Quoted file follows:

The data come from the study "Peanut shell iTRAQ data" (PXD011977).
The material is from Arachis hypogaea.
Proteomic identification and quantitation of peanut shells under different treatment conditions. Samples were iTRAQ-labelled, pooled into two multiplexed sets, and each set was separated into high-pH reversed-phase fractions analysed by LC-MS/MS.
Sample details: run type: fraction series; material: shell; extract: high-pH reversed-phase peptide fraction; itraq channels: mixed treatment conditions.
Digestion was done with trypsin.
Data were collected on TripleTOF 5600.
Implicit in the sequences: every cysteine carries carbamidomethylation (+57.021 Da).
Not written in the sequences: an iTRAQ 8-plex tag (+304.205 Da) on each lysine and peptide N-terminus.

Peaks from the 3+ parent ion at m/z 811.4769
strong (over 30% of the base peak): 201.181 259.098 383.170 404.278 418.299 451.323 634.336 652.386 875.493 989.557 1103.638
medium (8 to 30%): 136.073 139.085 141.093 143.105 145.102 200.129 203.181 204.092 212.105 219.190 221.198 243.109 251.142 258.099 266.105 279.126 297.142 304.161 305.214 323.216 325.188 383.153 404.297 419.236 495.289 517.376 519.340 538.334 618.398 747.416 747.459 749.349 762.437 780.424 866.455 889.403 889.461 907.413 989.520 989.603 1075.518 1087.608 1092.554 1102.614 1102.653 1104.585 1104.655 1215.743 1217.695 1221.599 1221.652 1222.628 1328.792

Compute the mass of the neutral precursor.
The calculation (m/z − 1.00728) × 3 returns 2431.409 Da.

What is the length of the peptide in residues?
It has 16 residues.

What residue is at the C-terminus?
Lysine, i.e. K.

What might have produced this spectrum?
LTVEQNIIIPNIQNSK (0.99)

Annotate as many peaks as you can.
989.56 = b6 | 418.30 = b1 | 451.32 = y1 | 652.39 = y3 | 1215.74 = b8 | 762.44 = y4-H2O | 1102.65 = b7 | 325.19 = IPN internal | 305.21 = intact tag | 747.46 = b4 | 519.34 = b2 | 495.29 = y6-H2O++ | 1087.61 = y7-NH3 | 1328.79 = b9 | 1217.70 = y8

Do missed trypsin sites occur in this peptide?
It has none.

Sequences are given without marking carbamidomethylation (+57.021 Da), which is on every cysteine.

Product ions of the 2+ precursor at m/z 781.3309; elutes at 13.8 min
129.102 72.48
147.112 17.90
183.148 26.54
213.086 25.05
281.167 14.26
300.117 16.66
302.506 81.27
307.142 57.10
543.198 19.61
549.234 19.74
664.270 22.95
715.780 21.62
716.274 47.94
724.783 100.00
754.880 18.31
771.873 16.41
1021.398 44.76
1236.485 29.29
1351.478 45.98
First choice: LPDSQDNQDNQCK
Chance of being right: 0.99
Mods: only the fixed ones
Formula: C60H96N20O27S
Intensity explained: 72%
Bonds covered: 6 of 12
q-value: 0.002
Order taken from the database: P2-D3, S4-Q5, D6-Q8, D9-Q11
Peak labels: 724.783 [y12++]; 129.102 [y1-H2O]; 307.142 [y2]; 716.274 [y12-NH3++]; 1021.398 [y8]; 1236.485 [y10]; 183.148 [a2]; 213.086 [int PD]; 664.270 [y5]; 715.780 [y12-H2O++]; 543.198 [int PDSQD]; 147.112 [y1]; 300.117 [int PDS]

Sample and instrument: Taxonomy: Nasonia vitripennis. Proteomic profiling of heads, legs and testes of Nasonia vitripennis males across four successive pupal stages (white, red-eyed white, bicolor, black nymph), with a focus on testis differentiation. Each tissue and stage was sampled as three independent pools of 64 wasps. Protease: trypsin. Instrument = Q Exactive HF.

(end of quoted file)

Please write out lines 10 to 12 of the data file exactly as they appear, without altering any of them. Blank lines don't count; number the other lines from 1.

strong (over 30% of the base peak): 201.181 259.098 383.170 404.278 418.299 451.323 634.336 652.386 875.493 989.557 1103.638
medium (8 to 30%): 136.073 139.085 141.093 143.105 145.102 200.129 203.181 204.092 212.105 219.190 221.198 243.109 251.142 258.099 266.105 279.126 297.142 304.161 305.214 323.216 325.188 383.153 404.297 419.236 495.289 517.376 519.340 538.334 618.398 747.416 747.459 749.349 762.437 780.424 866.455 889.403 889.461 907.413 989.520 989.603 1075.518 1087.608 1092.554 1102.614 1102.653 1104.585 1104.655 1215.743 1217.695 1221.599 1221.652 1222.628 1328.792

Compute the mass of the neutral precursor.